Wales is a country with two languages: Welsh and English. Welsh is spoken by around 20% of the population. Although the north west has the highest ratio of Welsh to English speakers, a greater number of Welsh speakers live in the more populous south. Most areas are far from completely Anglicised, and the language is strong across Wales.
There are several dialects of Welsh, most audibly north and south. The road signs are bilingual, giving both the Welsh and English versions of the text and placenames.
The Welsh language (Cymraeg) continues to flourish within Wales thanks to Welsh-medium education, a lively media industry and the enthusiasm of people living in Wales. The rights of the language have also been helped by bilingual and language policies made law by the Government.
What about the Welsh stereotypes? Isn't it all daffodils and leeks?
The daffodil and the leek are national flowers of Wales. One species of daffodil, narcissus obvallaris, is found only in a small area around Tenby.
According to legend, Saint David ordered his Welsh soldiers to identify themselves by wearing leeks on their helmets in an ancient battle against the Saxons that took place in a leek field. This may be a myth, but the vegetable certainly has enjoyed a lengthy association with the country. In Henry V, Shakespeare refers to wearing one as an "ancient tradition", and in the same play Henry tells Fluellen he is wearing a leek, "for I am Welsh, you know, good countryman".
And what about male voice choirs?
Wales is sometimes known as the land of song, and is famed for its singers. In the words of Tom Jones, "Singing in South Wales is part of life. When I was growing up I don't think I ever remembered life in South Wales without singing. There was singing in school, there was singing in chapel, and singing around the house.
"Singing is a part of life in South Wales. Throughout Great Britain, people know that the Welsh can sing. And the male voice choirs, you know there are many male voice choirs, as opposed to the brass bands and silver bands in the north of England. We have those in Wales as well, but it is mostly choirs. The music that we made was always vocal, as opposed to instrumental."
Are there any other notable aspects of Welsh life?
Plenty. Rugby is the sport most avidly followed, particularly in South Wales. Dylan Thomas is Wales' best-known writer, though for notoriety as much as for his literary achievements. The Welsh-language programme Pobol Y Cwm is the UK's longest running BBC television soap.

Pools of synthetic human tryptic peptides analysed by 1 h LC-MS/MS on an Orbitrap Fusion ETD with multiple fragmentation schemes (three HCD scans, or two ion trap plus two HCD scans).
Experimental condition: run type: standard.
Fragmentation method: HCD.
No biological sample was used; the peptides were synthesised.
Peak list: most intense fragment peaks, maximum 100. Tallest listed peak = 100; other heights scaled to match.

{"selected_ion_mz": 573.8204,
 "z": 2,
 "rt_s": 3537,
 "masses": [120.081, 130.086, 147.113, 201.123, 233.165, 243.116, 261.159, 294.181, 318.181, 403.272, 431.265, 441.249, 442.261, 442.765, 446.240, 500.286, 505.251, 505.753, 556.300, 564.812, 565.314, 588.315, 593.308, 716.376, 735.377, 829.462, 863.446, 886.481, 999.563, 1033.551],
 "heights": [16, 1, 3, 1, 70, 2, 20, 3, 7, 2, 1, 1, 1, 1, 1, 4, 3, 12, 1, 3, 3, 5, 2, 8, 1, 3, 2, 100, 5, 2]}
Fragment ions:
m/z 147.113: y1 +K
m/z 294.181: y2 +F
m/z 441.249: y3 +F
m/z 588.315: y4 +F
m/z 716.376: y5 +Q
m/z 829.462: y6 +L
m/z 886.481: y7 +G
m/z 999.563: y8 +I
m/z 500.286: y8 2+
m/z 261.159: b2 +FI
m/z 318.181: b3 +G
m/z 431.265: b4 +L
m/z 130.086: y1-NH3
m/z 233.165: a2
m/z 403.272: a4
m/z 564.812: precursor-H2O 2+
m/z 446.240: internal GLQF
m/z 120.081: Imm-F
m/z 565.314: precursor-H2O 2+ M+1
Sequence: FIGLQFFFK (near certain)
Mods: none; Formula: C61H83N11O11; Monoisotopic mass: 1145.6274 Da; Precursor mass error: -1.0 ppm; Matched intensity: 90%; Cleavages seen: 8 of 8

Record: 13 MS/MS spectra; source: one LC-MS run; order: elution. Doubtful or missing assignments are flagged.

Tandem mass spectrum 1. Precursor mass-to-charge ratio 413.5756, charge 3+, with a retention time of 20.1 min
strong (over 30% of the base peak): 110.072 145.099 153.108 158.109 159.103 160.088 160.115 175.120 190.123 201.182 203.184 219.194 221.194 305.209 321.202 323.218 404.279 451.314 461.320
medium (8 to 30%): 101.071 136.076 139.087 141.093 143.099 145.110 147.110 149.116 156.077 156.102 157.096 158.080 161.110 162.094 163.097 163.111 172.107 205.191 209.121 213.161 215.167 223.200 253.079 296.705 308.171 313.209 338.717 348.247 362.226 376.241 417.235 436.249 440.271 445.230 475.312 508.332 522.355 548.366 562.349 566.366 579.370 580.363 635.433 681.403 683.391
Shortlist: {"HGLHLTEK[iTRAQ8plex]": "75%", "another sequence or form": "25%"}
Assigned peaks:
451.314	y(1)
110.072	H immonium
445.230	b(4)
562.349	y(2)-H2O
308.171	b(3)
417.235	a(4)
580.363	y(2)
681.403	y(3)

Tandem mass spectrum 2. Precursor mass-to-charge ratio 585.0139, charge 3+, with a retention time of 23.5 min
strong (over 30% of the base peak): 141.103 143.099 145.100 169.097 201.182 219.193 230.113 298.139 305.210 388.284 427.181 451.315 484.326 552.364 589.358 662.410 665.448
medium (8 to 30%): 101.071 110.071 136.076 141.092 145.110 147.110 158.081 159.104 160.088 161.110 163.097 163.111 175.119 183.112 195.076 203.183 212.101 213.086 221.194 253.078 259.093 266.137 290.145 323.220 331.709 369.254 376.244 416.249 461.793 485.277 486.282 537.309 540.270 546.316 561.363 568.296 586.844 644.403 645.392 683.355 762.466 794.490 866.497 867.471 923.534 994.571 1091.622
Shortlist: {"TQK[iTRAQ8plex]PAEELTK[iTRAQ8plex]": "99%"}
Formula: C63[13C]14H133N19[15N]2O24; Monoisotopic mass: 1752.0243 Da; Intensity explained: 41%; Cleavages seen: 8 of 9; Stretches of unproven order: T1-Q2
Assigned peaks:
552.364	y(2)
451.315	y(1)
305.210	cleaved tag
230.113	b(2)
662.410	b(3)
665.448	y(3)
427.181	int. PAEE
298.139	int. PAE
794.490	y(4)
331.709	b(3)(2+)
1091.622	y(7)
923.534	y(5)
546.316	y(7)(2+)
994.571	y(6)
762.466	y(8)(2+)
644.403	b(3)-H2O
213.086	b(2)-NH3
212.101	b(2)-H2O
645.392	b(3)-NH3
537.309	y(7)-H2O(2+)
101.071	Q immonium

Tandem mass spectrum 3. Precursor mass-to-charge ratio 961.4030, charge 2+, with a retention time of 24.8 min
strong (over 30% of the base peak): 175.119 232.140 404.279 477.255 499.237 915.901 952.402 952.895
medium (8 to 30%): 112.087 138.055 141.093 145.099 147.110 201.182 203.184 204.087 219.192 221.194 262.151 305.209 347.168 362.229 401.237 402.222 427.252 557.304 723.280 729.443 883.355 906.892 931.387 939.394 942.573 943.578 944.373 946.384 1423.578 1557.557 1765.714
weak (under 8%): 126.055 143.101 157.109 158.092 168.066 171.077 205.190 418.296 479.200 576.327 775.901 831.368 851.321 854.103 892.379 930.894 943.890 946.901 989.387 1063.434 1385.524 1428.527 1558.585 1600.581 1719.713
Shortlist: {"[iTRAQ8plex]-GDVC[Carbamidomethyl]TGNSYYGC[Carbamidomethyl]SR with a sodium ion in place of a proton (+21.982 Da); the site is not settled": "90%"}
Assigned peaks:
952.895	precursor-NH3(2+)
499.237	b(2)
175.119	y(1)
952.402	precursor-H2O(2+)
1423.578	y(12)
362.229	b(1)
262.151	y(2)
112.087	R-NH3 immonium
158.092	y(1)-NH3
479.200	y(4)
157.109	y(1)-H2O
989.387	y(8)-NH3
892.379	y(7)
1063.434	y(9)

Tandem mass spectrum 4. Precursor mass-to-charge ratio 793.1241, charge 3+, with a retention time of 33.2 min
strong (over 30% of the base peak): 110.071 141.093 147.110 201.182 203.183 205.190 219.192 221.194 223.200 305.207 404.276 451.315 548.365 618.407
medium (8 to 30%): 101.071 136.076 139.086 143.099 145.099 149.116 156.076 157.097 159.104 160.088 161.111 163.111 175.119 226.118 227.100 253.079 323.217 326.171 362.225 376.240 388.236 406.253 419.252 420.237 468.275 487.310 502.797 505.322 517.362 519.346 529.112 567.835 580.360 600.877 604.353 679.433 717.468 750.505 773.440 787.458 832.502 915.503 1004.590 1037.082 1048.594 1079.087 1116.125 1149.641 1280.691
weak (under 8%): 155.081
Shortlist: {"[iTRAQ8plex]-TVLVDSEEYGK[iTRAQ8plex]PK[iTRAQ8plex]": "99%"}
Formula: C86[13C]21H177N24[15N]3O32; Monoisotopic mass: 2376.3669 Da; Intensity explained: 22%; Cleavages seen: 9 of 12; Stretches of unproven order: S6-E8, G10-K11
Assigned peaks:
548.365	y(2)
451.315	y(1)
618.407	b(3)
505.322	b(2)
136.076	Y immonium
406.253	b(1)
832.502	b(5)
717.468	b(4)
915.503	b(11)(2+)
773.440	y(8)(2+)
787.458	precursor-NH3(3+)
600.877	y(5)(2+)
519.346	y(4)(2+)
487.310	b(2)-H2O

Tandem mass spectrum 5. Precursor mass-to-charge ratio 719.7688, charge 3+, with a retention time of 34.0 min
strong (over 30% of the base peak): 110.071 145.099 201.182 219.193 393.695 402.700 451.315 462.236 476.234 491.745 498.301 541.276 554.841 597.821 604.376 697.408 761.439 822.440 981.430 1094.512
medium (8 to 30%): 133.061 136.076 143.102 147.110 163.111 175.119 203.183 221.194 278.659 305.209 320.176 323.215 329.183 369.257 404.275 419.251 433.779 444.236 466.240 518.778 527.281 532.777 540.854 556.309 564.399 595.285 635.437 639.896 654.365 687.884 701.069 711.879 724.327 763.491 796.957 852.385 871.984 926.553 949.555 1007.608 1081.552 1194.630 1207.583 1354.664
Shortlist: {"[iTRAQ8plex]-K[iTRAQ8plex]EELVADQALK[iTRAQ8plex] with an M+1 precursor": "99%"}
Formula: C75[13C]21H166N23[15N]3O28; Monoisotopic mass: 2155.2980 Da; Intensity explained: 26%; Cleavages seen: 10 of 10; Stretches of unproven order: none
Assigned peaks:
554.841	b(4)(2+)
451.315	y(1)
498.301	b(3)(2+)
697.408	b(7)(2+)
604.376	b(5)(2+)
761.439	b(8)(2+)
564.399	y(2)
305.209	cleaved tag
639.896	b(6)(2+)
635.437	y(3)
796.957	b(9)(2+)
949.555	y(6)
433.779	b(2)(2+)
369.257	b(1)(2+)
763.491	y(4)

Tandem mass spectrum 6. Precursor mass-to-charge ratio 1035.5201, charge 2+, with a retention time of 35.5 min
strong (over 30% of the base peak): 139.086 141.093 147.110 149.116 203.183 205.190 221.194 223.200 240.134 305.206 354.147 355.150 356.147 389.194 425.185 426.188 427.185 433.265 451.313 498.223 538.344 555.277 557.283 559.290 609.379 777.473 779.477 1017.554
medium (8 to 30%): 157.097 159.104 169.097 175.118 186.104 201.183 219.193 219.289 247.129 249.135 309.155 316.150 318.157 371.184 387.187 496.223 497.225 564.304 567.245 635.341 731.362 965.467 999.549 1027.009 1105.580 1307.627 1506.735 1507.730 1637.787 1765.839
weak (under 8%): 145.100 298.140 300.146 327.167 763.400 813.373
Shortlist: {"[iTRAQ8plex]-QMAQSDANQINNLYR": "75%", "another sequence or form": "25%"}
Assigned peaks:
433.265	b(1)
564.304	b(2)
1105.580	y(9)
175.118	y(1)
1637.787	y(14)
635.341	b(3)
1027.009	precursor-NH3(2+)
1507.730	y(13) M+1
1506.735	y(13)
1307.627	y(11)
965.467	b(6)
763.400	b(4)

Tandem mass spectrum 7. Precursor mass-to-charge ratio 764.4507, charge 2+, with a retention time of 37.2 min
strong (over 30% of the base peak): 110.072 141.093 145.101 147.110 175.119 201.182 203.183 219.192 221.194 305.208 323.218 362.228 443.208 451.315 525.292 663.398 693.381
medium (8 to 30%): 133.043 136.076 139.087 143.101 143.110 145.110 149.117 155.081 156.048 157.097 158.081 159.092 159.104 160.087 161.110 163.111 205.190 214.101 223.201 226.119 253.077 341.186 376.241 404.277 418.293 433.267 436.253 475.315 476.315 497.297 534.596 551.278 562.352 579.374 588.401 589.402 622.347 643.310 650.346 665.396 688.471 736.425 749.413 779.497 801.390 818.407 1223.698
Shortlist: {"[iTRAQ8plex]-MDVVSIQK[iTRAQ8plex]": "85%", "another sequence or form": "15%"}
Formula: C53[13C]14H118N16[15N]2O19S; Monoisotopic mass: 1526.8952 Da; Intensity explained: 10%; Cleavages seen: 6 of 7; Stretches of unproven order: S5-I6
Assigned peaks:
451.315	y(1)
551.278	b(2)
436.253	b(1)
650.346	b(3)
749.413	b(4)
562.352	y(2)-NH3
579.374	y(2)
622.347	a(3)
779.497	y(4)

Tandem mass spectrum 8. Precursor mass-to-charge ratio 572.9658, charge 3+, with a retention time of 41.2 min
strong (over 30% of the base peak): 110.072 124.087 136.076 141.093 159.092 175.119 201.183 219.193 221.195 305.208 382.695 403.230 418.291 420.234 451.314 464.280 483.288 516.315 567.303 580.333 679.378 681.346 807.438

There are also several traditional types of food. Laverbread is a traditional delicacy made from seaweed. Welsh cakes are sweet scone-like snacks made from flour, butter, eggs, sugar and currants. And bara brith is a traditional Welsh fruitcake.
If you're feeling particularly daring, you could try eating with a Welsh lovespoon. These have their roots in the 17th century, when men were unable to read or write, and instead carved intricate spoons as tokens of love and affection. They're still given and cherished today.
What's cultural life in Wales like?
Wales' culture is diverse to say the least. All branches of the arts are well represented in Wales in both languages. There are galleries, theatres, museums, concert halls and libraries throughout Wales, to host and support the many cultural activities taking place.
From the traditional to the modern; from the deep-seated to the cutting-edge; from an inward-looking search for national identity and art-forms to the increasing influence and presence of multi-ethnic ideas and practices.
What was Cool Cymru all about?
Cool Cymru was the name given to the explosion of Welsh talent which took Wales into the international cultural scene. Coined in the late stages of the 1990s, the term was applied to the new and exciting talent making a name for itself internationally.
Initially sparked by the popularity of bands like Manic Street Preachers, Catatonia and Stereophonics, it lead to the idea that Wales was an untapped vein of new and exciting talent.
Other talents in other cultural fields soon emerged, such as film maker Justin Kerrigan (Human Traffic) and fashion designer Julien Macdonald. It was a reaction to the staid and dated old guard of Welsh culture, as well as an expression of the growing confidence in Wales.
This confidence was engendered by the forming of the National Assembly and a growing sense of Welsh identity. During Wales' cultural resurgence, Newport in South Wales was briefly held to be the 'new Seattle' (a reference to that city's grunge boom in the 90s), and bands such as Super Furry Animals, 60ft Dolls and Big Leaves were expected to do great things.
In reality, however, the Cool Cymru period was short lived, and only a handful of bands from that time achieved anything of lasting impact. These days the term is considered to be a bit of a joke; a media creation following the similarly media-led mid-90s Cool Britannia period that encompassed the Britpop musical years.See also: